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David Taintor

David Taintor is a news editor at Talking Points Memo. Previously, he worked at NBC News and Adweek. He's a native of Minnesota. Reach him at taintor@talkingpointsmemo.com.

Articles by David

Former House Speaker and possible Republican presidential candidate Newt Gingrich has some advice for President Barack Obama: take most of the rest of the year off.

Gingrich, speaking to the Christian Broadcasting Network, reflected on the time former presidents Ronald Reagan and George W. Bush spent away from the White House, saying it would be healthy for Obama to slow down and do the same.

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As Congress prepares to transition into its 112th session, C-SPAN is again pressing the House to allow its own cameras to cover floor debates.

Currently, the cameras used to cover House floor debates are owned and operated by Congress. Under the House rules, wide shots and reactionary shots are prohibited. Media outlets must rely on the feed provided by Congress. But C-SPAN argues that allowing its own cameras to televise floor debates would result in a more open, transparent government.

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It may not make Sarah Palin's tweets any easier to read, but maybe she was on to something when she combined the words "refute" and "repudiate" into the now infamous "refudiate."

The New Oxford American Dictionary has named 'refudiate' its 2010 Word of the Year, defining it as:

refudiate: verb used loosely to mean "reject": she called on them to refudiate the proposal to build a mosque. 
[origin -- blend of refute and repudiate]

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Daily Show Correspondent Olivia Munn last night had a satirical special investigative report on Missouri's Proposition B -- which narrowly passed on election day, and aims to ensure humane dog breeding conditions. And what did she find? That the law is actually pushing a radical socialist agenda on America.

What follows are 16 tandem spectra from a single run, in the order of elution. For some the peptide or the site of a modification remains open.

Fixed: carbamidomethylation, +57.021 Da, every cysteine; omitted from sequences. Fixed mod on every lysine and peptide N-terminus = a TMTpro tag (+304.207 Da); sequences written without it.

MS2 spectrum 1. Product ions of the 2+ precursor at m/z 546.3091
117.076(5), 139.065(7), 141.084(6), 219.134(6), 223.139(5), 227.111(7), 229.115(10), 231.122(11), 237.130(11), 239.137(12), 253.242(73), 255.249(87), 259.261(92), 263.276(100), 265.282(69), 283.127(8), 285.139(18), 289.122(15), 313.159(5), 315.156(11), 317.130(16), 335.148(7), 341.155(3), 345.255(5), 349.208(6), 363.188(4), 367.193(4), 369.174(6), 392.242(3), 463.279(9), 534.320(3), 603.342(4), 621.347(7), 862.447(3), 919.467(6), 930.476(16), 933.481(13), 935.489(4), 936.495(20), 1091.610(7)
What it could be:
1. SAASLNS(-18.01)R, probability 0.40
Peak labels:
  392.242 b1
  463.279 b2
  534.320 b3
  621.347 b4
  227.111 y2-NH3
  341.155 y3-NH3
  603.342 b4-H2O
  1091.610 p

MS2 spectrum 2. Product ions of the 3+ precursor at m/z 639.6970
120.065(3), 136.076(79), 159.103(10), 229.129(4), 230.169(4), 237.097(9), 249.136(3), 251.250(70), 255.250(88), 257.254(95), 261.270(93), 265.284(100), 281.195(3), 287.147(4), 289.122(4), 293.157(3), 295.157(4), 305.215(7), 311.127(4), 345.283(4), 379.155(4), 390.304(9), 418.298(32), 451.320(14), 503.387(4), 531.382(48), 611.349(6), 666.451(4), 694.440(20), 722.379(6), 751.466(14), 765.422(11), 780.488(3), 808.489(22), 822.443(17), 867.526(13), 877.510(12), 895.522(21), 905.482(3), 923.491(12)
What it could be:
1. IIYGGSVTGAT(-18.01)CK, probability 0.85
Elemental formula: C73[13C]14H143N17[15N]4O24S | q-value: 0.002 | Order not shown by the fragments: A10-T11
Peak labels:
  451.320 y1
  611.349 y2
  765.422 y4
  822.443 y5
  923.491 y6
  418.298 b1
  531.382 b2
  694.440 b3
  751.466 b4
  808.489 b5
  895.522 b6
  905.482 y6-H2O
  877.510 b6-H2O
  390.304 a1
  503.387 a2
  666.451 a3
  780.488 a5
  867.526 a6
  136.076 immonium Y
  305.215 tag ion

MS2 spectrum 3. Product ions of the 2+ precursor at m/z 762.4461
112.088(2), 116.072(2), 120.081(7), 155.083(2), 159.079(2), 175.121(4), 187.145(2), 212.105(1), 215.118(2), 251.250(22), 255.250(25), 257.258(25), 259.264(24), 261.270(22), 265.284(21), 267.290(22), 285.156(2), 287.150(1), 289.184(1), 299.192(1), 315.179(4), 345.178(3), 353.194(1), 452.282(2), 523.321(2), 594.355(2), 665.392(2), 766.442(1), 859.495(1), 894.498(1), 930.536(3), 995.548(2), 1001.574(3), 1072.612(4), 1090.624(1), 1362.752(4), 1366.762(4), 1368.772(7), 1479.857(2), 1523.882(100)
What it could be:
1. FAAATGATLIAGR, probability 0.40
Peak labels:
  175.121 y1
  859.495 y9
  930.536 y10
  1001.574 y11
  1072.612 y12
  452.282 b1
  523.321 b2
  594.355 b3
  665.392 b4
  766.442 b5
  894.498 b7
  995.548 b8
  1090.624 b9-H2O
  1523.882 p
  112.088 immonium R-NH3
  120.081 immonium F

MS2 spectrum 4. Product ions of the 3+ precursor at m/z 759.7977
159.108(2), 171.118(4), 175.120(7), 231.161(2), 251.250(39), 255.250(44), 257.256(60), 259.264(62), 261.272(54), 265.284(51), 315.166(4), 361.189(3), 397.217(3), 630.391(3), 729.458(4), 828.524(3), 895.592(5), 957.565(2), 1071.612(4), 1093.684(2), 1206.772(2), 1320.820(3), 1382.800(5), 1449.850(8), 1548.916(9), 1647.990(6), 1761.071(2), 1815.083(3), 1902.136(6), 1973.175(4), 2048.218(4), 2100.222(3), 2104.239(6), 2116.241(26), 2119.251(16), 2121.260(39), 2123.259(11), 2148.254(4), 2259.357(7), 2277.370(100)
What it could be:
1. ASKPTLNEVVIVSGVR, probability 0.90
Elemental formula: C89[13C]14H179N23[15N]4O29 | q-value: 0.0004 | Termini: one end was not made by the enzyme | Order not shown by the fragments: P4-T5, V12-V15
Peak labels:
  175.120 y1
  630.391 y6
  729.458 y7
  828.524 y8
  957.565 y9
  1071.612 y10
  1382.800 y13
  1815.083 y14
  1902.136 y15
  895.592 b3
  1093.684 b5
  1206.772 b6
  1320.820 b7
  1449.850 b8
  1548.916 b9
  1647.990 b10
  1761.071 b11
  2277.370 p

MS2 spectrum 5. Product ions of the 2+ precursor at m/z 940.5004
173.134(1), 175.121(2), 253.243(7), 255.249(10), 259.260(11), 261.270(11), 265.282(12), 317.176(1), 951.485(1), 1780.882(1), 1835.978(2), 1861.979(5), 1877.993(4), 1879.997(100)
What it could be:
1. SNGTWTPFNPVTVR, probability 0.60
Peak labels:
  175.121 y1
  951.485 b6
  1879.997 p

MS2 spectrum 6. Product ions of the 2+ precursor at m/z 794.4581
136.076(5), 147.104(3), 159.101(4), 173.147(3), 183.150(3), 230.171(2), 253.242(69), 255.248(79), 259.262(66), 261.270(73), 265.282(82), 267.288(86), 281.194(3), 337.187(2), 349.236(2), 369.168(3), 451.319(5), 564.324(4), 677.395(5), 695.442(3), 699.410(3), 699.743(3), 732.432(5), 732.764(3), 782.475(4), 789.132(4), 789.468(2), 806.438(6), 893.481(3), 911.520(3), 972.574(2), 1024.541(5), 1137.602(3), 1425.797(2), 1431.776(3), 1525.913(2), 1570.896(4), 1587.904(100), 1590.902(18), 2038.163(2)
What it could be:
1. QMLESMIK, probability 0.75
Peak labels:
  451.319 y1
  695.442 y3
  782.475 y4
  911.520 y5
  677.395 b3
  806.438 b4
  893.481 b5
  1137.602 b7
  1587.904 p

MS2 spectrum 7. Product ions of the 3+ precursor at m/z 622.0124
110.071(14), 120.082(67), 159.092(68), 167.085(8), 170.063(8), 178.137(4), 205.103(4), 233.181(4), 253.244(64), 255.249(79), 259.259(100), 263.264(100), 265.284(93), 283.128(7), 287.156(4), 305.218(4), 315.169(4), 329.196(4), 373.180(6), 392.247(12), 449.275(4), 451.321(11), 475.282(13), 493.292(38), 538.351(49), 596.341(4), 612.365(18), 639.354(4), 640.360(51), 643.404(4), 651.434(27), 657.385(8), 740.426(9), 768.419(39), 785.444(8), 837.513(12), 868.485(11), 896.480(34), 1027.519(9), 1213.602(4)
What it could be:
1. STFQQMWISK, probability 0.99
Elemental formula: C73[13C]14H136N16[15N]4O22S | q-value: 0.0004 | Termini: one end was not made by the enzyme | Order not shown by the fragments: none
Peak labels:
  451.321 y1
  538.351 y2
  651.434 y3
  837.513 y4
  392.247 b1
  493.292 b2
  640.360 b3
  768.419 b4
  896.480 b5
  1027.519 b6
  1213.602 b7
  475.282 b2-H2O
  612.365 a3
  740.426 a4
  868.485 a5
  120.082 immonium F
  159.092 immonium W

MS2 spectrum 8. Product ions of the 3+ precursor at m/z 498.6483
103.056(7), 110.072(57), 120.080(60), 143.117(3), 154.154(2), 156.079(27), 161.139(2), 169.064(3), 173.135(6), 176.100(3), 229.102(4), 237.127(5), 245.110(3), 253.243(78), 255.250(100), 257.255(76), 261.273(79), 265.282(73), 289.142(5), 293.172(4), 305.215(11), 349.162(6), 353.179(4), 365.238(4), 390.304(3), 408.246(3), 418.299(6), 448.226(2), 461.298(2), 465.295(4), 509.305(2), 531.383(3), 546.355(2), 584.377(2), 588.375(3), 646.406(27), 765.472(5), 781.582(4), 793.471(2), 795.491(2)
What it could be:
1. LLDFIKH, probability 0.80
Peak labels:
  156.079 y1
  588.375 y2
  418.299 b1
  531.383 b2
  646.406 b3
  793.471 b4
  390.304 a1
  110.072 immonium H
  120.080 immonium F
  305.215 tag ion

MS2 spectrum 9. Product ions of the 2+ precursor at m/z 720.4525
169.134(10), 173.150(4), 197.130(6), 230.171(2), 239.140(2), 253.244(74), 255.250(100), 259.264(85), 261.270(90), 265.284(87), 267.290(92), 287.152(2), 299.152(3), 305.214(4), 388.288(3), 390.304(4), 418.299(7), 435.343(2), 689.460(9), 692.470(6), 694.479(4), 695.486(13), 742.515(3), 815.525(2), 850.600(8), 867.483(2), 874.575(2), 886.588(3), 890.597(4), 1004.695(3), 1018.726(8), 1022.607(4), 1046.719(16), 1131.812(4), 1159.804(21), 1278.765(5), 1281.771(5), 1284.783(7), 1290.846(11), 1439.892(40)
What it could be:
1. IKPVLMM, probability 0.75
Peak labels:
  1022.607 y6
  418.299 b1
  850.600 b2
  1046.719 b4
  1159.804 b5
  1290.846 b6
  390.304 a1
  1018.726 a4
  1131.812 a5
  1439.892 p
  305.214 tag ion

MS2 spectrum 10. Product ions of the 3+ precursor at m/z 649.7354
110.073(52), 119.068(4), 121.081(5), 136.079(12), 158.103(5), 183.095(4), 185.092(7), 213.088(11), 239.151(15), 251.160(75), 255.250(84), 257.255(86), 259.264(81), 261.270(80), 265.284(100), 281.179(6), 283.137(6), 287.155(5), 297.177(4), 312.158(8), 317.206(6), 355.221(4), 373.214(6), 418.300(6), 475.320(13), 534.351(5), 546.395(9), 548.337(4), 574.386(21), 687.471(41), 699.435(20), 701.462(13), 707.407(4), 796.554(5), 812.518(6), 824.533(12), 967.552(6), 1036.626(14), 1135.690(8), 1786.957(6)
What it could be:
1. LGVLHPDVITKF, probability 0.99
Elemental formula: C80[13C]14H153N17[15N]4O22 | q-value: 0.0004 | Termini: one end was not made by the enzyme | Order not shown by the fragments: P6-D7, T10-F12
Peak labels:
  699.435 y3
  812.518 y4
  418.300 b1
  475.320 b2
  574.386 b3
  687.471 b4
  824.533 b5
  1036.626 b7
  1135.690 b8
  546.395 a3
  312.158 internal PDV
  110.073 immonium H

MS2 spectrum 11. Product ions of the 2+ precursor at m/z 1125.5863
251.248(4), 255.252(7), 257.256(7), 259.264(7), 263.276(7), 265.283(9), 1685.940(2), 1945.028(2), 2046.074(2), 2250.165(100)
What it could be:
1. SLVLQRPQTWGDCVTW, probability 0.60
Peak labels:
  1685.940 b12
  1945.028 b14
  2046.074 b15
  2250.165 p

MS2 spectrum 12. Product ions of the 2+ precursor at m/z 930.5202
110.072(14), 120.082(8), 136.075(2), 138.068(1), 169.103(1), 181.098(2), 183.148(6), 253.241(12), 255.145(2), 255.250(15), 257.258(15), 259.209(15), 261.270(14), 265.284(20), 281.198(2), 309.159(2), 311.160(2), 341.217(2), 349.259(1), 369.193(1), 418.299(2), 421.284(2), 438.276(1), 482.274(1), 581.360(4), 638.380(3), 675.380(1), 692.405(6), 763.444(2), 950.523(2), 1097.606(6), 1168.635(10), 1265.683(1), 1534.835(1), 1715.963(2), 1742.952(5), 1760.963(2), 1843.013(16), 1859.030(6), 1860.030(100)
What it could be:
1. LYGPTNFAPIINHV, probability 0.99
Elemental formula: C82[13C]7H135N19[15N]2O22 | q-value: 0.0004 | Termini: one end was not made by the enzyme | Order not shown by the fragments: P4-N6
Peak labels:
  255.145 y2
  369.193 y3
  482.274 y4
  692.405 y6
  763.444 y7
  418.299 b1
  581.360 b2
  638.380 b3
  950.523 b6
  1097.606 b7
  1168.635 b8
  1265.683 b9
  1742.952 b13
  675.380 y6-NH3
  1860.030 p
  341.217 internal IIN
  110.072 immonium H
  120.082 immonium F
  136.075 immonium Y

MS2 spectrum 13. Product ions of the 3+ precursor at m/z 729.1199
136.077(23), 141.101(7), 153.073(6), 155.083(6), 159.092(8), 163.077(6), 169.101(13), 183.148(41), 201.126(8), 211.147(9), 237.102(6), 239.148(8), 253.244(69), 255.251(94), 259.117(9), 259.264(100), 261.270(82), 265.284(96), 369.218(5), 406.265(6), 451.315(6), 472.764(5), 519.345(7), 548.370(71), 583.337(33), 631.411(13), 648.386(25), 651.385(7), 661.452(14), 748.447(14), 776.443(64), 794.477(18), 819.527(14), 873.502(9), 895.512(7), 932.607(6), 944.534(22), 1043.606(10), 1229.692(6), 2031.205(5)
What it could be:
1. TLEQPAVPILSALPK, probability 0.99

According to Anita Andrews, the director of the Alliance for Truth, Prop B is actually much worse than health care reform, in that it expects breeders to pay for "exorbitant amounts of care that are not needed, such as adequate food, adequate water, adequate space."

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Jon Stewart and Stephen Colbert last night did their best to entice former President George W. Bush to come on their shows, offering easy interviews and tasty gifts.

Following the release of his memoir "Decision Points," Bush has embarked on a media blitz, and is set to appear on, as Stewart lamented, "NBC, CBS, Fox, Fox, Fox, and Fox and more Fox ... you get the point." But alas, not The Daily Show or The Colbert Report.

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Minnesota politics just got a bit more dramatic, with the introduction of "Michele! A Musical Bachumanntary," a satirical musical from left-leaning thespian James Detmar.

Detmar told TPM that the inspiration for "Michele!" came after being inundated by news stories about Rep. Michele Bachmann (R-MN). Several months ago, he was driving home when another story about Bachmann came on the radio, and pushed him over the edge.

"It's not like I have a bunch of money to dump into the Tarryl Clark campaign to even things out," said the 30-year theater veteran, referring to Bachmann's Democratic challenger. "What I am good at is putting together a show."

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Jon Stewart last night lampooned the banks behind the 2008 financial crisis, latching on to reports that the banks themselves never read the fine print on many of their foreclosure agreements.

"The banks weren't reading the fine print? The banks? You're the fucking people who came up in with the fine print in the first place," Stewart said.

Later, Stewart succinctly addressed President Obama's veto of the bank foreclosure bill this week by saying, "It's crazy when getting us back to square one feels like victory."

"We're fucked," Stewart concluded.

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Stephen Colbert kicked off his show last night by showing anti-immigration campaign ads from Senate candidates Sharron Angle (R-NV) and Sen. David Vitter (R-LA), that use the same stock photos.

"This is the most terrifying scenario of all: There aren't enough stock photos of scary minorities out there to represent all the scary minorities we know have got to be out there," Colbert said.

[TPM SLIDESHOW: The Whole Truthiness: Stephen Colbert Testifies On Capitol Hill]

Colbert also showcased his new "fear-based photo licensing service," dubbed fearstock.com, which offers one picture of Colbert in a vaguely threatening pose.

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